Robert McCann and Mary Gilmour
Robert McCann & Mary Gilmour
This page is something of a work in progress as I currently know only a limited number of confirmed facts about Robert and Mary. Firstly I know from my great grandfather’s marriage and death certificate that his father was a weaver called Robert McCann and his mother was called Mary Gilmour.
Since writing the paragraph above further information has come to light which appears to go some way to corroborating the hypothesis that Robert and Mary were the parents of William Gilmour McCann. This was described in a post dated 19 February 2023.
I need to declare an interest here as my middle name is Gilmour, so it is a matter of some satisfaction to me to have traced the source of the name Gilmour!
Update – February 2023
I recently received information from the North of Ireland Family History Society. They run a volunteer service to look up information in the records they maintain for members of the society who are not resident in the North of Ireland.
William Gilmour McCann was born in 1839, one year after their marriage. Killinchy is also only 12 miles from Belfast, Northern Ireland and also 12 miles from the McConnell home near Helen’s Bay.
As we have now found the baptismal record of William Gilmour McCann in the records of Killinchy Presbyterian Church dated 11 August 1839, it now seems increasingly likely that we have found the correct parents for William, as the baptismal date corresponds with Williams age as shown on his marriage certificate in Belfast and his death certificate in Glasgow.
All the evidence seems to corroborate rather than contradict the hypothesis that Robert and Mary were the parents of William McCann.
Hand Loom Weaving of Linen
The linen trade played a pivotal role in the social and economic development of Belfast. The manufacture of linen was the catalyst that allowed it to grow from a town into the region’s pre-eminent city. It grew most rapidly during the 1860s – by the end of the 19th century Belfast was the linen capital of the world.
During the 18th and early 19th centuries, linen production in Ireland was a domestic industry on the farm. Flax was harvested and scutched (a process which made flax more fibrous), and then the women in the household spun it into yarn which was woven into linen cloth and taken for sale at the local market town. These farms were a common feature of the north of Ireland in the early nineteenth century.
At this time the wealth of the linen trade was in the hands of drapers and bleachers who expended their capital through the purchase of the raw, brown linens, which were then bleached over a period of six months. The finished white cloth was sold on later. In 1728 the Linen Board built a White Linen Hall in Dublin where the bleached linens were sold for export.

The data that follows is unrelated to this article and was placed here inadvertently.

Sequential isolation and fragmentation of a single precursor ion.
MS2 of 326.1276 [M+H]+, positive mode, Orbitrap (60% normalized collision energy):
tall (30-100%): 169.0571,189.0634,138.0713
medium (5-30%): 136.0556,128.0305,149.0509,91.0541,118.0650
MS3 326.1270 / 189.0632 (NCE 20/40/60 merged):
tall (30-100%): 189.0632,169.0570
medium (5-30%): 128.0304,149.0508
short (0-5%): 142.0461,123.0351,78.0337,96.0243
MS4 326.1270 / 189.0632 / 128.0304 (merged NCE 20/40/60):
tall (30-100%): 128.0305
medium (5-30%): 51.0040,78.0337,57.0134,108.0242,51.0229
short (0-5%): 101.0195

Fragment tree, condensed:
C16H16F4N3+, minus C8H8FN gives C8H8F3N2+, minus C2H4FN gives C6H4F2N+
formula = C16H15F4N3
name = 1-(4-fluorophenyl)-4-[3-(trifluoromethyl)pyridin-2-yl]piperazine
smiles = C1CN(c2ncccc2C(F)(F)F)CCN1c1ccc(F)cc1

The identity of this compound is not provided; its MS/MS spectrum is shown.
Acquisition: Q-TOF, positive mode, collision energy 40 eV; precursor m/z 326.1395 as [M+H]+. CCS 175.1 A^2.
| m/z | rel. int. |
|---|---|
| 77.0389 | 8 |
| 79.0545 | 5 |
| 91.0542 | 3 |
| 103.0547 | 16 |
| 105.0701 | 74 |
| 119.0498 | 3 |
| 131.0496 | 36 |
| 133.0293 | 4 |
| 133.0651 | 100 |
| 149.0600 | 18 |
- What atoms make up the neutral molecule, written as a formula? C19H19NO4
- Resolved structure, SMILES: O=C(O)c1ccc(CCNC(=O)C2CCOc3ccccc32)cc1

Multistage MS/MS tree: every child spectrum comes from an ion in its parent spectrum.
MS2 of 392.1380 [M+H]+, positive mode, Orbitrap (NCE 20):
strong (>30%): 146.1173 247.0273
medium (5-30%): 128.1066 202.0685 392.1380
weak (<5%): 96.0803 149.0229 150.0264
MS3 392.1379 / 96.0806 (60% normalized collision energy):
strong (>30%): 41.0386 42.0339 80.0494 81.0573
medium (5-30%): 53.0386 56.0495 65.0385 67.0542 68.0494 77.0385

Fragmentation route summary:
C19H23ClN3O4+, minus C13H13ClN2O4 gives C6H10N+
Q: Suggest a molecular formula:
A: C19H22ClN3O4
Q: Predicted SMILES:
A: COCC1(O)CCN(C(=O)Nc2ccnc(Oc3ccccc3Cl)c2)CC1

Linen manufacture was so widespread in Ulster that eventually the northern bleachers built their own White Linen Hall in Belfast, so they could deal direct with English traders. The port of Belfast quickly came to dominate linen cloth exports.
Ballydorn is a stunningly beautiful part of County Down. It is a small Townland of only about 360 acres. It is located on the shore of Strangford Lough just to the north of the village of Whiterock, and about two miles to the east of Killinchy.
Killinchy Presbyterian Church
Killinchy Presbyterian Church is sometimes known as Killinchy First Presbyterian Church to avoid confusion with the Killinchy Non-Subscribing Presbyterian Church.
The Non-Subscribing Church is the name of a separate denomination of Presbyterianism. Non Subscribing Presbyterians (NSP) don’t subscribe to the Westminster Confession of Faith (which other Presbyterians follow). They don’t believe in the Trinity, and instead believe there is one unified spiritual being (God, if you like). They are sometimes known as Unitarians because of this belief in a Unity rather than a Trinity. They also don’t proselytize, so have no missionaries.
The Presbyterian church in Killinchy split in 1835 with some members leaving to establish an NSP church. So there are 2 sets of records post 1835. The NSP took the old records with them so they have the pre 1835 mainstream Presbyterian records.